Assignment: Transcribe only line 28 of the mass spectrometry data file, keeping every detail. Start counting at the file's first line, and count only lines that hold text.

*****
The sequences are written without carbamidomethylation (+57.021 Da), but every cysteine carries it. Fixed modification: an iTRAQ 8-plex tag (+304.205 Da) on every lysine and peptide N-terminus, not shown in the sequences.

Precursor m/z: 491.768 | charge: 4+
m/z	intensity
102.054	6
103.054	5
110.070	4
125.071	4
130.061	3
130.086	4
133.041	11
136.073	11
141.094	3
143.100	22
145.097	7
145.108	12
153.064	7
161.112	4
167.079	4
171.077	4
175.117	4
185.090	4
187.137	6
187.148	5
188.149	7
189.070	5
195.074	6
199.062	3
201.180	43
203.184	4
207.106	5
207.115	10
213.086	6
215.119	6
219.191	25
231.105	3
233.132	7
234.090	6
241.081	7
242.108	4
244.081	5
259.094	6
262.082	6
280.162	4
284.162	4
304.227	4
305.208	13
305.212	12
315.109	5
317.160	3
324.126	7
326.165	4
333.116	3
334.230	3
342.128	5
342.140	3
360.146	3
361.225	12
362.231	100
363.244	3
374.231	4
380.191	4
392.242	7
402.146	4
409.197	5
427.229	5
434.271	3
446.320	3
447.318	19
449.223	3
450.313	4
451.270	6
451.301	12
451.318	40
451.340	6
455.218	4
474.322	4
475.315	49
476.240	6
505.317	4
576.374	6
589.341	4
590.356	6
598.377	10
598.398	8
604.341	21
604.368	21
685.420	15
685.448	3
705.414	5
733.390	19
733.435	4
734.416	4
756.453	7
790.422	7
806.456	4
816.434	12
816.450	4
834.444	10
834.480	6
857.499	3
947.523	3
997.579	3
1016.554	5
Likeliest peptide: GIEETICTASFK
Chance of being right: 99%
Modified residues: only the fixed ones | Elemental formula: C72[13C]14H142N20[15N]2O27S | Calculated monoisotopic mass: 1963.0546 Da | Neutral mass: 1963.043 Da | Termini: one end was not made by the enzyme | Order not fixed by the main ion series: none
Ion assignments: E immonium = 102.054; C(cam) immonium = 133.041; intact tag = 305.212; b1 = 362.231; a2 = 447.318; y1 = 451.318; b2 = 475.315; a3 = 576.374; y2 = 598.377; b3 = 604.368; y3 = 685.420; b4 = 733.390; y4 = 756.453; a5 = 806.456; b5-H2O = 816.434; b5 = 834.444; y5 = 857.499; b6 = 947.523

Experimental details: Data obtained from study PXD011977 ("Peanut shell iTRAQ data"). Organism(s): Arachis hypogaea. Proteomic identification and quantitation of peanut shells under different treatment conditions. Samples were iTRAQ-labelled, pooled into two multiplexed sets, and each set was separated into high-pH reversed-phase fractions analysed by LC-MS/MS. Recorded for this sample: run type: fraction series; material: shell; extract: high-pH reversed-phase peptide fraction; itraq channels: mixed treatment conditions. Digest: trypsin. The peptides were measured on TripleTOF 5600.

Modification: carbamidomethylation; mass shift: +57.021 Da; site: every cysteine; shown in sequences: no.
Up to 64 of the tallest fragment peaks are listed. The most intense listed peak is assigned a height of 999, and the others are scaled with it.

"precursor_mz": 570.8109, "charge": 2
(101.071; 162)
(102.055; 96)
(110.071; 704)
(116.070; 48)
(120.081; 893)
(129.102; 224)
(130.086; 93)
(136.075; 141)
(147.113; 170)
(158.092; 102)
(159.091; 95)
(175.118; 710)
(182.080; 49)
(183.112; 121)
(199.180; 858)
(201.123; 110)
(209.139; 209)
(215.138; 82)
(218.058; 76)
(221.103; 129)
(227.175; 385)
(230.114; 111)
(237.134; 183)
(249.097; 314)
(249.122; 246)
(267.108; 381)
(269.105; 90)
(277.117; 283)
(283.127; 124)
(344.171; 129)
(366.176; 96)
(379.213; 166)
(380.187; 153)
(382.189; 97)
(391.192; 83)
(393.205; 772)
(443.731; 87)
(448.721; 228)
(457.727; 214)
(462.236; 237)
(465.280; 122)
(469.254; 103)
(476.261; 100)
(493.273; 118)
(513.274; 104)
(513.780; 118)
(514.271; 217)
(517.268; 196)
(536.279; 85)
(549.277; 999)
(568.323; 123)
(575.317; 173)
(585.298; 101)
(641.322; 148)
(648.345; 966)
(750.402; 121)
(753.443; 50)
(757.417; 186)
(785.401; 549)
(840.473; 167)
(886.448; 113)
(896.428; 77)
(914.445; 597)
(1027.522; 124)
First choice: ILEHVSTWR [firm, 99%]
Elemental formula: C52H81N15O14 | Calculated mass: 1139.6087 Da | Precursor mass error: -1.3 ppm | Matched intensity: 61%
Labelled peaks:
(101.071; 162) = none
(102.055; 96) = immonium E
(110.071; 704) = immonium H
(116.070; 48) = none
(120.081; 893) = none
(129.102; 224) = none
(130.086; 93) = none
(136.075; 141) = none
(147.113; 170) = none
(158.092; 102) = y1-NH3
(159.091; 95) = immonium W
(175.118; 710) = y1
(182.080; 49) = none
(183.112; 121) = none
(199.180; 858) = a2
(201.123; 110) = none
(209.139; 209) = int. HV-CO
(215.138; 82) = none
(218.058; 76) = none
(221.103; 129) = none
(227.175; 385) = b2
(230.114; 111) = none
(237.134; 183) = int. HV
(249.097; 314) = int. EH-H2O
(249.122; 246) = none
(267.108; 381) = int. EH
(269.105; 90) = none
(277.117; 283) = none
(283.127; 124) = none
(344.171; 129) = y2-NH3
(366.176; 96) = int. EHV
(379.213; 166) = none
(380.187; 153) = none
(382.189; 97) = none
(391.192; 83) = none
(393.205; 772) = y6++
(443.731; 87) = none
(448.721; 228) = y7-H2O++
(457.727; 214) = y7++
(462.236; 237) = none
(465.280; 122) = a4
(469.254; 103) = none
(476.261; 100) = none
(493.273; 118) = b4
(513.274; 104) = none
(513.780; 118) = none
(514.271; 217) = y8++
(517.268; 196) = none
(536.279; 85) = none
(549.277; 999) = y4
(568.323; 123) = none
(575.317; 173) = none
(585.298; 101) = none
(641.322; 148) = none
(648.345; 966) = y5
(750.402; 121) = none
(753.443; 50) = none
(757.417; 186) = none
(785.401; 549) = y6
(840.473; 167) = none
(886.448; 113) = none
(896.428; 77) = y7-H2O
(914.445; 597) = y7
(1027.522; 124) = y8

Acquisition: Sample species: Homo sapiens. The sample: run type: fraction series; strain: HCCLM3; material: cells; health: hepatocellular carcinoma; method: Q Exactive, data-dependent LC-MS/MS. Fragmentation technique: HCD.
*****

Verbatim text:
201.180	43